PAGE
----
When South Caldwell left its first-ever state title appearance empty-handed a year ago, coach Casey Justice made a strong declaration: “We’re going to be back here. This won’t be our last one.”
Twelve months later, his prophecy has come true. And this time, the Spartans don’t plan on leaving Raleigh without that championship trophy.
South Caldwell, the fifth seed in the West, will battle the East’s No. 4 seed, Hoggard, this weekend for the right to be called the NCHSAA 4A state champion. The best-of-three series will see both teams competing to win the first title in their program’s history.
“I know the mood last year was we knew we got beat by a team that wasn’t as good as us,” Justice said earlier this week, referencing last year’s title series loss to Jack Britt. “I felt like whether it be nerves or pressing or I don’t know, it’s hard to put your finger on one thing. But we for some reason didn’t play well all weekend, not like we were capable of playing. Hopefully that’s changed.”
The Spartans (23-4) have a roster stacked with players who know what it’s like to play on the biggest stage. Twelve members of last season’s state runner-up squad returned in 2019. They remember the pain of coming up short a year ago. They also know what it will take to overcome this final hurdle and lift the trophy.
“I think we learned to not go off the field with any regrets, like you could have done more,” sophomore Regan Weisner said. “To leave everything out on the field and give it everything you’ve got. You don’t always know what’s going to happen. We could have won last year. There were errors, stuff that happened that we couldn’t control. I just think it’s taught us to give it our all, not to take anything for granted.”
Meanwhile, Hoggard (19-7) comes into this series with the most losses of any team to reach the 4A state championship finals this decade. That’s of little concern to the Vikings, who have won each of their past eight games – five by shutout and three in late-game fashion.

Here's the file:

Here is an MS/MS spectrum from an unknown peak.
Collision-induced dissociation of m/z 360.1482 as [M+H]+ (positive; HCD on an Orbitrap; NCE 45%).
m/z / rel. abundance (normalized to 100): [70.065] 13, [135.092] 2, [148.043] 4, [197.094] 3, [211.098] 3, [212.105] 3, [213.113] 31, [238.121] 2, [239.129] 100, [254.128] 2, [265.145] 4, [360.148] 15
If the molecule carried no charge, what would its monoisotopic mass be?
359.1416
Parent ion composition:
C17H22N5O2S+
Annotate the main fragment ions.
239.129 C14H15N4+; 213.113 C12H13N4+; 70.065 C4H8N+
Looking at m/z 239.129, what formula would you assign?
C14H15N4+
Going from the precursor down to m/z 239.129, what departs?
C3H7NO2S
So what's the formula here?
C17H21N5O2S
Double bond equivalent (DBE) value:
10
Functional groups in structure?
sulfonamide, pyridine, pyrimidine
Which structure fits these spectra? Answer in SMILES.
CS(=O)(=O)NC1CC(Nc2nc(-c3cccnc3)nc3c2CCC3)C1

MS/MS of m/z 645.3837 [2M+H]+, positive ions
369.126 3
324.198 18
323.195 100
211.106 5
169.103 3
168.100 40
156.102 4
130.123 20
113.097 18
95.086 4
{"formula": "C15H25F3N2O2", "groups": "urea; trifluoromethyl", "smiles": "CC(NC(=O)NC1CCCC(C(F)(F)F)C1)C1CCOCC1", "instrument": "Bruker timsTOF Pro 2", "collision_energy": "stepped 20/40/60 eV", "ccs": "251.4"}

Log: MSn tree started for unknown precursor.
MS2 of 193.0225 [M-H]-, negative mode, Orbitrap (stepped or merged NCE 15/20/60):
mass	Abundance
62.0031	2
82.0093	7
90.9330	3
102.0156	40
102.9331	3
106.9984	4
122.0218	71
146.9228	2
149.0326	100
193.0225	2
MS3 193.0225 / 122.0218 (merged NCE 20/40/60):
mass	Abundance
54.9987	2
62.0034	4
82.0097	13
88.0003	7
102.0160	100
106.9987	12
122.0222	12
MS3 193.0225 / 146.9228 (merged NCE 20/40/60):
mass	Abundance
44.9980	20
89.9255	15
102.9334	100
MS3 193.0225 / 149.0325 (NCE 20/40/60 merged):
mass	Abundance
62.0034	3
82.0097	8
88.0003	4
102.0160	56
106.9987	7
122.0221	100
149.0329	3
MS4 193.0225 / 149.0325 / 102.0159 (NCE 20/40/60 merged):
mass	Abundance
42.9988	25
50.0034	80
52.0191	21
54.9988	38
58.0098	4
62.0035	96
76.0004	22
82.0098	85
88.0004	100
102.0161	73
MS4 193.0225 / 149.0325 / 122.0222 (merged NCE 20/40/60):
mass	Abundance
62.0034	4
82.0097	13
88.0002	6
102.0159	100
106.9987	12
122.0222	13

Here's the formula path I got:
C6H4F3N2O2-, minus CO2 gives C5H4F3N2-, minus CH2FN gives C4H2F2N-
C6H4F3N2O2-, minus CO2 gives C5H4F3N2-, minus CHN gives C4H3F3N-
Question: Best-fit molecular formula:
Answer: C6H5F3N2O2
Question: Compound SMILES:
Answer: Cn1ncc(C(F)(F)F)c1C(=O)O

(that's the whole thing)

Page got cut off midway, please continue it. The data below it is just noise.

Each team feels like destiny is on its side. So who will walk away Saturday with the championship?
The most dangerous hitter in this series is undoubtedly Weisner, who has launched 16 home runs this season to be tied for the state lead. No homer was more important than the one she hit last Friday, though.
In a winner-take-all game for the West Region title, South Caldwell and Mooresville were knotted in a scoreless tie going into the ninth inning. Weisner stepped up and provided the heroic moment, propelling her team to victory with a solo shot to return the Spartans back to the state title series for a second straight year.
“I had been struggling the whole regional series, and I just needed to relax,” Weisner said about the moment. “I went up there and she pitched me three straight balls. I knew she was going to try to come back up in the count because she didn’t want to walk me. We had good batters – Ciara (Hanson), Addison (Blair), Kenley (Jackson) – coming up. So I knew she was going to try to get back up in the count.
“I was telling myself I was swinging no matter what. It was going to take everything in me to stop my swing. She pitched it right down the middle and I just drove it.”
Justice admitted that his team wasn’t sharp at the plate that night – South Caldwell managed just three hits all game – and he wasn’t sure where the offense was going to come from.
“I knew with her at the plate though, there’s a possibility for a run any swing she takes,” Justice said. “Being a 3-0 count, you’re over there hoping they groove her one. She looked at me and she knew that if it was there, to hit it. And they did. They grooved one low and down the middle and she got all of it.”